The limbic system, also called the paleomammalian brain, is a complex collection of brain structures that lie on both sides of the thalamus, directly under the cerebrum. It is thought by some neuroscientists that it was added to the forebrain in the course of evolution.
The main limbic structures include the hippocampus (memory centre), the amygdala (anger, anxiety and stress centre) and the limbic cortex that interconnects with the prefrontal cortex, which is responsible for reasoning and judgment.
The limbic system supports functions such as emotion, behaviour and motivation and is devoted to supporting our survival structures that protect and regulate human emotions. Research suggests that it appears to be primarily responsible for emotional life, and it has a great deal to do with the formation of memories.
This information suggests that emotional wellbeing and happiness is linked to the wellbeing of the limbic system. Therefore it is possible that a deterioration of the limbic system could lead to more negative, out of control emotions such as rage and depression, leading to violence and a general neurological decline.
We, humans have peaks and troughs our mood based on the external factors around us. A sudden windfall will elevate our mood for example, but at some point our mood will return to normal. This suggests that there is an internal mechanism controlling our mood, but that external factors can influence it. However external factors can of course be more negative and long lasting and create emotional deterioration which can inevitably lead to stress and eventually depression.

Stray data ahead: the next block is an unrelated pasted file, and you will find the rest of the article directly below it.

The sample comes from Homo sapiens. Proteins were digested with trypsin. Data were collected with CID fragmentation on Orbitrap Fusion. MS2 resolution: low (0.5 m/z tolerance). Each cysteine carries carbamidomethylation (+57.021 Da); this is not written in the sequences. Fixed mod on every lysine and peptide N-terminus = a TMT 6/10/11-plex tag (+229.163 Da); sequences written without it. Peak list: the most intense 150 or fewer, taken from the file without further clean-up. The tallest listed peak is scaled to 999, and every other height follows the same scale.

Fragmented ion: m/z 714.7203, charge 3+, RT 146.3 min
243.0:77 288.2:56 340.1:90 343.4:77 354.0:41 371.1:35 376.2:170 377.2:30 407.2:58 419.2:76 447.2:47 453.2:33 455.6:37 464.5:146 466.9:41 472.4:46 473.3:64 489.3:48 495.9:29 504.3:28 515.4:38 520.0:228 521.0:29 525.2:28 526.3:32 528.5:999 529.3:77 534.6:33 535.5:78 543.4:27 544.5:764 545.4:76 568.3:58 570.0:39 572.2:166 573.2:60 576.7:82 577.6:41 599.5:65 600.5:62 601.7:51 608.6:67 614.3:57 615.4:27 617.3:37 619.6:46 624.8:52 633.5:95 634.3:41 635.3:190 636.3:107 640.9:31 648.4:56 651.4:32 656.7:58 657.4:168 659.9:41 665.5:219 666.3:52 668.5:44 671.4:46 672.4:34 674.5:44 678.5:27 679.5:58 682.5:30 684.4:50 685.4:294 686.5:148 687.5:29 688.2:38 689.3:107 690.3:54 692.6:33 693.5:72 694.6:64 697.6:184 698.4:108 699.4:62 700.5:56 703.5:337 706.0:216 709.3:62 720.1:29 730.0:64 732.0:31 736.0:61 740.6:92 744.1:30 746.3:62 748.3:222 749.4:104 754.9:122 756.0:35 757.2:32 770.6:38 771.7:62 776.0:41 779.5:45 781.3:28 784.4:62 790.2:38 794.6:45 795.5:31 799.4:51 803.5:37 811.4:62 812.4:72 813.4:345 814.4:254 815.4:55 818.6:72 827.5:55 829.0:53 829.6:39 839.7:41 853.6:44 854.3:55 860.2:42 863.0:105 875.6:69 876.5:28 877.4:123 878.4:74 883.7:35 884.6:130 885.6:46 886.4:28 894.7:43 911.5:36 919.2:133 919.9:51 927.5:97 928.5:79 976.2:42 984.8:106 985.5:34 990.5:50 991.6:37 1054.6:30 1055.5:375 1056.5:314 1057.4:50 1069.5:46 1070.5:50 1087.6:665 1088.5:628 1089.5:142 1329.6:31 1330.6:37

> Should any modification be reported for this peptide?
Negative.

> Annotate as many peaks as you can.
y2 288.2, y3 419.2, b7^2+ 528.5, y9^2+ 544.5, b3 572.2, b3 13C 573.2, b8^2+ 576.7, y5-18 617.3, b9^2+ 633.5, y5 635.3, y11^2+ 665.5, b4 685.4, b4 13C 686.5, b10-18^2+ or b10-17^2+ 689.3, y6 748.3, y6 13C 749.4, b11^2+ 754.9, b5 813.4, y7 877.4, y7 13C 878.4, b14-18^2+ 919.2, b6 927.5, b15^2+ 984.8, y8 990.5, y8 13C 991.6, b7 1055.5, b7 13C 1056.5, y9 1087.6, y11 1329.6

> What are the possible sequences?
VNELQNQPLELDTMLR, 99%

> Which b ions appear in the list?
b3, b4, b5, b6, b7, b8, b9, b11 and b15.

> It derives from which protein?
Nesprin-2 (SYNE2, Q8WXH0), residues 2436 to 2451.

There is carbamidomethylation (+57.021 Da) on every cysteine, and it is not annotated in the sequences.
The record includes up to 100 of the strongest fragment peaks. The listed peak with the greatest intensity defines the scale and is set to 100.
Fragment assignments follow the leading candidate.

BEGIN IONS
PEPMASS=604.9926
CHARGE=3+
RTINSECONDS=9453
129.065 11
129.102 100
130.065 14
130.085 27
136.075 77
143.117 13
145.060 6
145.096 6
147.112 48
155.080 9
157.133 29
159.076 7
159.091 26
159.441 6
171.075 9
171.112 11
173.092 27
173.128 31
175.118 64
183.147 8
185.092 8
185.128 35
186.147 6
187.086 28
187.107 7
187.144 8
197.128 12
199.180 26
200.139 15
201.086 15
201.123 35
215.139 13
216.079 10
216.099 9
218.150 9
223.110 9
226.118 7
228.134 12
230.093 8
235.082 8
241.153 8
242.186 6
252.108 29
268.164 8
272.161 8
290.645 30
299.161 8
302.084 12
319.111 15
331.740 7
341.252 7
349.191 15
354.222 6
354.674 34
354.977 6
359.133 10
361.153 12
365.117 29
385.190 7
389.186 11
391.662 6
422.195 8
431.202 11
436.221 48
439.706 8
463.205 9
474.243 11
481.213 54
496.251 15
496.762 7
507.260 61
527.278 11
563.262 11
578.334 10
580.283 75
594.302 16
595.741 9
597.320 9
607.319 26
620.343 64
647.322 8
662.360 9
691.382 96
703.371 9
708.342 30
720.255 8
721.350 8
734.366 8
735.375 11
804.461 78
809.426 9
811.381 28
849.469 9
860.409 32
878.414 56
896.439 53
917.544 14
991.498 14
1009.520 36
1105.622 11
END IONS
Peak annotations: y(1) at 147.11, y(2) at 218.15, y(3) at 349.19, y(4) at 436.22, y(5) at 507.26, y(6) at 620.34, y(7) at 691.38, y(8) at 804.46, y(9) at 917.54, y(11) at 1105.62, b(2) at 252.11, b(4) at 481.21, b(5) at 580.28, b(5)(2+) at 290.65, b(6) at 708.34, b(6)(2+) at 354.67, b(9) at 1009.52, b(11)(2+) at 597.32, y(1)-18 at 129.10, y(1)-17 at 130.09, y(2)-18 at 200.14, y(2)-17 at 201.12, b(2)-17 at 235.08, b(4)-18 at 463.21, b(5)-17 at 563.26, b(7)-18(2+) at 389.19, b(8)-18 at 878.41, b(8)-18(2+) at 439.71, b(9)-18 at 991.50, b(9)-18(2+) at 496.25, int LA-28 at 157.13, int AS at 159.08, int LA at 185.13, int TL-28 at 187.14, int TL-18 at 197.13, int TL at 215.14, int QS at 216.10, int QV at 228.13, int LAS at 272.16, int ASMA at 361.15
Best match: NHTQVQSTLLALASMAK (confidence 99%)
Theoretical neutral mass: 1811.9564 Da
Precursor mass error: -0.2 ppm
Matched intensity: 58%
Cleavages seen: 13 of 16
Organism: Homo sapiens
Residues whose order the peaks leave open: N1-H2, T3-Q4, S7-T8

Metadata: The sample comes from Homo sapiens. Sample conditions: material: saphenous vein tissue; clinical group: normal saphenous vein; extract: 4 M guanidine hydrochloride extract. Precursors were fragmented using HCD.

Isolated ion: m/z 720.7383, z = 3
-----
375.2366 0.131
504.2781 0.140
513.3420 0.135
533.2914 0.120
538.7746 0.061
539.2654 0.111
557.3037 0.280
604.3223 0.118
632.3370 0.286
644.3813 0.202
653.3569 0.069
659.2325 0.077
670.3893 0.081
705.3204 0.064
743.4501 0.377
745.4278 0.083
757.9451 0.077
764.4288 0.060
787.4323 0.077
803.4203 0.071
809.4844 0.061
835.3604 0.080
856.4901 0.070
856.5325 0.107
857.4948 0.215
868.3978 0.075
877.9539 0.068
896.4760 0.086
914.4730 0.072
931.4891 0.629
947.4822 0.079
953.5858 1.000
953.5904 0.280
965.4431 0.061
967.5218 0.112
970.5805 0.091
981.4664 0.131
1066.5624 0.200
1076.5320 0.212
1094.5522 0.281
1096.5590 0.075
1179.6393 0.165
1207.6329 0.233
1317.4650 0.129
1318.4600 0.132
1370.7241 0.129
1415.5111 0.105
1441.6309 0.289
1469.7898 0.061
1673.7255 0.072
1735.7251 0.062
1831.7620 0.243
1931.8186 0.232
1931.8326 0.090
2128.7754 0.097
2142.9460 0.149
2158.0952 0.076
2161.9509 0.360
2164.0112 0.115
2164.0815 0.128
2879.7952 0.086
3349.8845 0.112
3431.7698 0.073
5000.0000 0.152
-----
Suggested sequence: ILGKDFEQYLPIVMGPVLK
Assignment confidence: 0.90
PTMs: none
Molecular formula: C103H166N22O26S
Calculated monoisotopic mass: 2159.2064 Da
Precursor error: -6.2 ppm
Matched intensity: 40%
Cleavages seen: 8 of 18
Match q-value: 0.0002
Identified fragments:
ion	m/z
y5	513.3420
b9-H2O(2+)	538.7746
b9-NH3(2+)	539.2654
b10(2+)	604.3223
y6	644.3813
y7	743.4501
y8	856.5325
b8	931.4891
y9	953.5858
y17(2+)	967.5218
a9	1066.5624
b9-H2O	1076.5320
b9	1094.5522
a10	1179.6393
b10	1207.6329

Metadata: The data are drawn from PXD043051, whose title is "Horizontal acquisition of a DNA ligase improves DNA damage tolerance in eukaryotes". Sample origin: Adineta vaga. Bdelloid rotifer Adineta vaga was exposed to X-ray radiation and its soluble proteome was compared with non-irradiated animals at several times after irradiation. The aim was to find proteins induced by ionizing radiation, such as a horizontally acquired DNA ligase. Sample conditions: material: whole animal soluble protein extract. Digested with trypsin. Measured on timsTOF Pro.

This is where an enthusiastic, approachable and friendly personal trainer offering exercise programmes and health eating advice to keep peoples limbic systems positive and happy and help keep the negative impacts to a minimum.
Firstly it should be remembered that simply socialising regularly can help ensure the wellbeing of the limbic system so by promoting group exercise sessions and emphasising the social aspects of the session, clients will form new social relationships whilst exercising and boost the positivity of the limbic system.
It is common knowledge that exercising regularly simulates the mind as well as the body, and it is the limbic system in particular which benefits. Exercise helps to elevate mood and increase production of neurotransmitters that help you sleep, think and feel. A regime of exercise for 20 to 30 minutes, three to five times a week, can help maintain limbic system health.
We are all generally aware that eating a nutrient-rich diet high in fruits, vegetables and whole-grains will give the body its main sources of natural vitamins, minerals and antioxidants. It is these that protect your brain cells from harmful molecules. Eating the recommended daily intake of fresh fruits, vegetables and whole grains can help the body maintain the optimal function of the neurotransmitters produced in your brain. As stated earlier these are needed to promote a healthy limbic system.
In addition to this, limiting saturated fats and replacing them with omega-3 fatty acids may help reduce the risk of chronic neuro-degenerative disease like Alzheimer’s which has been linked to high consumptions of red meat. Omega-3 fatty acids from foods like fish or nuts can protect your brain and help to keep your limbic system stabilised.
Much of the information offered in this blog will already be apparent to most PT’s and the exercising population, however for a few, who are still not convinced, offering them a different angle relating to brain health and the associated benefits of exercise and healthy eating may just get them adhering!